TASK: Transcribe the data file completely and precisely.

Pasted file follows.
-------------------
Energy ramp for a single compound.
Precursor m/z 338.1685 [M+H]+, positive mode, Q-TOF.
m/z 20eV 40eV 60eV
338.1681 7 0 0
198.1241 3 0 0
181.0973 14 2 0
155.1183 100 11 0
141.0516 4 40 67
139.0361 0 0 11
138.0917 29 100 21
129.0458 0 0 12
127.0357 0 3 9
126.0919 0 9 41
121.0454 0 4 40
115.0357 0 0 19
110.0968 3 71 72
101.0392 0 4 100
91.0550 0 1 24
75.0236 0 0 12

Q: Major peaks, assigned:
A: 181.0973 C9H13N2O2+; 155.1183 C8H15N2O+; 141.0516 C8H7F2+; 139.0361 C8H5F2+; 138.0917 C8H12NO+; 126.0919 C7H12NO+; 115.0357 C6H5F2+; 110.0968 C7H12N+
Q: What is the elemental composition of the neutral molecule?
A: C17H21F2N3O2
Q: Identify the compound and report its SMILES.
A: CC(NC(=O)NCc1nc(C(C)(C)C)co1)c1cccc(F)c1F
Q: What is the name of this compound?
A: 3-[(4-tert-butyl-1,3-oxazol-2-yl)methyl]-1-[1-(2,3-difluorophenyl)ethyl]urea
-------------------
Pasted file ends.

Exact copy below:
Energy ramp for a single compound.
Precursor m/z 338.1685 [M+H]+, positive mode, Q-TOF.
m/z 20eV 40eV 60eV
338.1681 7 0 0
198.1241 3 0 0
181.0973 14 2 0
155.1183 100 11 0
141.0516 4 40 67
139.0361 0 0 11
138.0917 29 100 21
129.0458 0 0 12
127.0357 0 3 9
126.0919 0 9 41
121.0454 0 4 40
115.0357 0 0 19
110.0968 3 71 72
101.0392 0 4 100
91.0550 0 1 24
75.0236 0 0 12

Q: Major peaks, assigned:
A: 181.0973 C9H13N2O2+; 155.1183 C8H15N2O+; 141.0516 C8H7F2+; 139.0361 C8H5F2+; 138.0917 C8H12NO+; 126.0919 C7H12NO+; 115.0357 C6H5F2+; 110.0968 C7H12N+
Q: What is the elemental composition of the neutral molecule?
A: C17H21F2N3O2
Q: Identify the compound and report its SMILES.
A: CC(NC(=O)NCc1nc(C(C)(C)C)co1)c1cccc(F)c1F
Q: What is the name of this compound?
A: 3-[(4-tert-butyl-1,3-oxazol-2-yl)methyl]-1-[1-(2,3-difluorophenyl)ethyl]urea